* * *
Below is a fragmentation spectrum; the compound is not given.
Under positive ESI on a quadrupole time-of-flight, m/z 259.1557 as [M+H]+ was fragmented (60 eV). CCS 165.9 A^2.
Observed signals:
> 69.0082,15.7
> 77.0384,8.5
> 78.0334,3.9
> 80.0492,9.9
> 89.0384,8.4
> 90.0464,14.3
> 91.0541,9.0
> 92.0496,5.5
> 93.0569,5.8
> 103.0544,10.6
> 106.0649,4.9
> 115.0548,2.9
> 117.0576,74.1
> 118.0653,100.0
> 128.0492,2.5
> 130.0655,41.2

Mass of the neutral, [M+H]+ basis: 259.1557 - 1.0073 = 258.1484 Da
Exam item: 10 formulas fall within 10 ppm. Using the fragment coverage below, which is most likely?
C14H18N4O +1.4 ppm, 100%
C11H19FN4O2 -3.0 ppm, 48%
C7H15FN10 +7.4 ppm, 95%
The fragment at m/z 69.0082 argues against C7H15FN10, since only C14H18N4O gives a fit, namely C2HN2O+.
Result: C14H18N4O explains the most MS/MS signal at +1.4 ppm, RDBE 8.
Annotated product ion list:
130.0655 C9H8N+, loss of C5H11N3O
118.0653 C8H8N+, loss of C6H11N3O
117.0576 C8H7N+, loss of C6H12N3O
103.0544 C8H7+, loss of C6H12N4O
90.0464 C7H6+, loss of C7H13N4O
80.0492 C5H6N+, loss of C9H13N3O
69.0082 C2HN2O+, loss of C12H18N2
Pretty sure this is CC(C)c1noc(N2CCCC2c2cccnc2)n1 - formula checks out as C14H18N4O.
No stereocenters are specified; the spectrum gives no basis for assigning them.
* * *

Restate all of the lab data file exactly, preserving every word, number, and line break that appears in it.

Below is a fragmentation spectrum; the compound is not given.
Under positive ESI on a quadrupole time-of-flight, m/z 259.1557 as [M+H]+ was fragmented (60 eV). CCS 165.9 A^2.
Observed signals:
> 69.0082,15.7
> 77.0384,8.5
> 78.0334,3.9
> 80.0492,9.9
> 89.0384,8.4
> 90.0464,14.3
> 91.0541,9.0
> 92.0496,5.5
> 93.0569,5.8
> 103.0544,10.6
> 106.0649,4.9
> 115.0548,2.9
> 117.0576,74.1
> 118.0653,100.0
> 128.0492,2.5
> 130.0655,41.2

Mass of the neutral, [M+H]+ basis: 259.1557 - 1.0073 = 258.1484 Da
Exam item: 10 formulas fall within 10 ppm. Using the fragment coverage below, which is most likely?
C14H18N4O +1.4 ppm, 100%
C11H19FN4O2 -3.0 ppm, 48%
C7H15FN10 +7.4 ppm, 95%
The fragment at m/z 69.0082 argues against C7H15FN10, since only C14H18N4O gives a fit, namely C2HN2O+.
Result: C14H18N4O explains the most MS/MS signal at +1.4 ppm, RDBE 8.
Annotated product ion list:
130.0655 C9H8N+, loss of C5H11N3O
118.0653 C8H8N+, loss of C6H11N3O
117.0576 C8H7N+, loss of C6H12N3O
103.0544 C8H7+, loss of C6H12N4O
90.0464 C7H6+, loss of C7H13N4O
80.0492 C5H6N+, loss of C9H13N3O
69.0082 C2HN2O+, loss of C12H18N2
Pretty sure this is CC(C)c1noc(N2CCCC2c2cccnc2)n1 - formula checks out as C14H18N4O.
No stereocenters are specified; the spectrum gives no basis for assigning them.